# Why will dew point matter?

I don't understand why evaporative cooling can't go to temperatures as low as fridges (like 3°C)? For a link to the design I'm talking about: https://engineering.stackexchange.com/questions/35452/how-effectively-will-this-evaporation-setup-cool-down-the-water

As you see, the accepted answer tells me it is NOT possible to bring down the temperature to 3°C because of "dew point consideration".

I calculated the dew point for 5°C at a relative humidity of 85% and the dew point is 2°C. How does that mean that the water mist cannot cool the container that far?

EDIT: I think one reason why the guy answered it's impossible (in the link above) is that he thought a constant water spray volume is going on. That would mean that the relative humidity goes to 100% eventually, as the water-holding capacity of air goes down with temperature. The thing is, I gradually decrease the water spray volume, so that the relative humidity stays constant at 85%.

• Since the original question was on Engineering SE, perhaps this follow up might be better there as well? Commented May 8, 2020 at 14:37
• Yes, but this is more theory than practical... Commented May 8, 2020 at 14:37
• The engineering link provides good advice. In addition, note that the closer your cold temperature approaches the dew point temperature, the lower the rate of heat transfer will become. Once that rate of heat transfer matches the rate at which heat leaks in from the environment, you will reach an equilibrium temperature that you can't go below. Note that because a temperature difference is the driving force for heat transfer, this equilibrium temperature will take quite a long time to reach. Commented May 8, 2020 at 15:38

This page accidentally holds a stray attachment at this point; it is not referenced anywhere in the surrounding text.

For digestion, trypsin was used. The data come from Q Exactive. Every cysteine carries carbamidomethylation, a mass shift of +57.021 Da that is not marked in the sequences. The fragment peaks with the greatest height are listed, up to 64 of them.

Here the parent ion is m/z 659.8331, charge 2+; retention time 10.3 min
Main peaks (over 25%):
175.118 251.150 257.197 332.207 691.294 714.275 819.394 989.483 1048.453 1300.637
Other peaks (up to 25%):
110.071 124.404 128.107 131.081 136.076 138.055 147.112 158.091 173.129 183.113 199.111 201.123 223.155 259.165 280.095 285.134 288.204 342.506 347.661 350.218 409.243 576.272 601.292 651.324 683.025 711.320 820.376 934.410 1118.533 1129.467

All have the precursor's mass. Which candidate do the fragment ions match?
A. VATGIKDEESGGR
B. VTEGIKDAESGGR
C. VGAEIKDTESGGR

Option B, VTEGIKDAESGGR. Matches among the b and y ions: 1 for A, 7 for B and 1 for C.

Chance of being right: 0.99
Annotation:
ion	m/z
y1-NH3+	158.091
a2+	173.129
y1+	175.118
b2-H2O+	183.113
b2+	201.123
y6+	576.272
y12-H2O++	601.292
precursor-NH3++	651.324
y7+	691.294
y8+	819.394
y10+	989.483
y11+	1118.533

• @DavidWhite So in short, you're saying that it IS possible to cool something down from 40°C to 3°C in atmospheric pressure? Commented May 9, 2020 at 6:10
• @ElFlea, it's theoretically possible, if you have PERFECT insulation that prevents all heat flow from the outside world. You will, of course, be unable to find insulation that can do that, so you will find that it is practically impossible to cool something down to the dew point via evaporative cooling. Why are you so concerned with proving that such a feat can be done? Commented May 9, 2020 at 17:00

Assuming you did your calculation correctly, evaporative cooling should occur if the air temperature is above 2$$^0$$C. As far as I know unless the relative humidity is 100% at 3$$^0$$C there should be no reason for evaporative cooling to cease at 3$$^0$$C.
The rate of evaporation is going to be roughly proportional to the "driving force," determined by the difference between the equilibrium vapor pressure of the water and the partial pressure of water in the gas phase. In terms of relative humidity, this reduces to: $$driving force=P_{vap}\left(1-\frac{RH}{100}\right)$$So, higher RH is going to reduce the driving force. But, even more important, lowering the temperature reduces the equilibrium vapor pressure, and thus the driving force. As an example, near 0 C, the equilibrium vapor pressure is about 611 Pa, while at 25 C, the equilibrium vapor pressure is 3170 Pa. So, for the same RH, the evaporation rate at 25 C is about 5X the evaporation rate near 0 C.